On May 7, 2009, Washington Governor Christine Gregoire signed into law S.B. 6033, which creates the “Prevent or Reduce Owner-occupied Foreclosure Program” (PROOF). The Act requires the Washington Department of Financial Institutions (Department) and the Washington State Housing Finance Commission (Commission) to enter into an interagency agreement to implement and administer the program. The Commission, in consultation with the Department, will assist households and individuals facing foreclosure in obtaining work-out or modification agreements with their creditors. The Commission must also provide an annual report in which the Commission will create specific metrics and criteria by which the PROOF program can be measured. Section 4 of the Act, which would have required the State Housing Finance Commission to establish a program oversight committee, was vetoed by the Governor.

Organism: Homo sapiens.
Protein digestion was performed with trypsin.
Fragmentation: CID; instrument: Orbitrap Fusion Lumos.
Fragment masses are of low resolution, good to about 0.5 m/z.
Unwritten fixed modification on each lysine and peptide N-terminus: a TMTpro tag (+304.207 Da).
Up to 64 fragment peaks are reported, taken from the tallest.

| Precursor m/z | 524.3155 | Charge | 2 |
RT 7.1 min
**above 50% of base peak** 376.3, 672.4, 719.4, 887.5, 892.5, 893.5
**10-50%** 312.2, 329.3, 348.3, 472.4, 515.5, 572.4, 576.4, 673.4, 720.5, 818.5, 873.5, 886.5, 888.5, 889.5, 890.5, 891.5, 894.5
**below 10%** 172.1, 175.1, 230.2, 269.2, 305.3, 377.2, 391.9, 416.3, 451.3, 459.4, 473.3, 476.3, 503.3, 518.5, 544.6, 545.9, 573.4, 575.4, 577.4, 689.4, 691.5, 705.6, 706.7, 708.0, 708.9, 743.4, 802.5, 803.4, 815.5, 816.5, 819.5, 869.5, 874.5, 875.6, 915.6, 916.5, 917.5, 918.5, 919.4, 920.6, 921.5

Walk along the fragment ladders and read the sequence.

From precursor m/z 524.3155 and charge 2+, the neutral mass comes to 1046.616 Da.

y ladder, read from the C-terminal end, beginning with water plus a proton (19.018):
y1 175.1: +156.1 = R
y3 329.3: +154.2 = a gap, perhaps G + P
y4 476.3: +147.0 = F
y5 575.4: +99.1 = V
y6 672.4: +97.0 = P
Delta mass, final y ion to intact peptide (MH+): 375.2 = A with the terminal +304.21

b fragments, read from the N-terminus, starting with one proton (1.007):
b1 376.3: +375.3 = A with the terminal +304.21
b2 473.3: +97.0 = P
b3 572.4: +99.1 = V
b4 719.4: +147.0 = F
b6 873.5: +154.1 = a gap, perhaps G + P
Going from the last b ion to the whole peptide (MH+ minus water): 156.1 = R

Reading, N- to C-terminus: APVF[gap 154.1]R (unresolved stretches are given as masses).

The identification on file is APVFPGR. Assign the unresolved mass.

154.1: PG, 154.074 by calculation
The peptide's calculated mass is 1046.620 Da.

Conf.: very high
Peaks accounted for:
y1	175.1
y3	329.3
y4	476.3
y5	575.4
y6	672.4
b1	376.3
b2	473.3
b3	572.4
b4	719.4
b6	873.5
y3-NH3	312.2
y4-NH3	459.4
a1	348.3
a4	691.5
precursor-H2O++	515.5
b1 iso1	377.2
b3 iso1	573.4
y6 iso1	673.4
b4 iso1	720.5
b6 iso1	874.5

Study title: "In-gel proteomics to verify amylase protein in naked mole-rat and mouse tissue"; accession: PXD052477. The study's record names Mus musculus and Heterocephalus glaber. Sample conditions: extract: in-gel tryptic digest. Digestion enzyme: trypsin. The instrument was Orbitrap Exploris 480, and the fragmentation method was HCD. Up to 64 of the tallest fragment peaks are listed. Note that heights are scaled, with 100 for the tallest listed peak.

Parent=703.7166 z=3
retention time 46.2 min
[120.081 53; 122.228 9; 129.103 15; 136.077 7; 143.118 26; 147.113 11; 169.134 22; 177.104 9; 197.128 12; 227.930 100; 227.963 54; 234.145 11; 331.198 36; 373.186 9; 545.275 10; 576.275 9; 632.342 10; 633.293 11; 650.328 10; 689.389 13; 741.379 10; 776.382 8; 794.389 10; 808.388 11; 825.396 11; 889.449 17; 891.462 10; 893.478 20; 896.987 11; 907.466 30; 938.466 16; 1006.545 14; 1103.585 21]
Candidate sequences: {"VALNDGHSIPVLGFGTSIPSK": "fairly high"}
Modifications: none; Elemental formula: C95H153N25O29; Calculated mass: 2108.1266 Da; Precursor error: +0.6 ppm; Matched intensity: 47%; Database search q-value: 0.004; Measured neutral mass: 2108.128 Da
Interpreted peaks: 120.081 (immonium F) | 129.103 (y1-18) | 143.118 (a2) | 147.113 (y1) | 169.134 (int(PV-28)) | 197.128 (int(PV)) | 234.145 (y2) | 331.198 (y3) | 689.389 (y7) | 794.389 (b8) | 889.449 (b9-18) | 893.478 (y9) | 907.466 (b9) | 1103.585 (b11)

On May 4, New Jersey Governor Jon Corzine signed AB 3816, the “New Jersey Residential Mortgage Lending Act,” and, on April 29, Georgia Governor Sonny Perdue signed HB 312. The bills reflect compliance with the federal Secure and Fair Enforcement for Mortgage Licensing Act of 2008 (SAFE Act) by providing for the licensing of all mortgage loan originators under the Nationwide Mortgage Licensing System. In addition to technical amendments, the bills prescribe loan originator requirements regarding, among other things, licensing, prior and continuing education, testing, minimum net worth, and surety bonds. Georgia HB 312 becomes effective July 1, 2009; most provisions of New Jersey AB 3816 become effective immediately, with remaining sections taking effect July 31, 2010.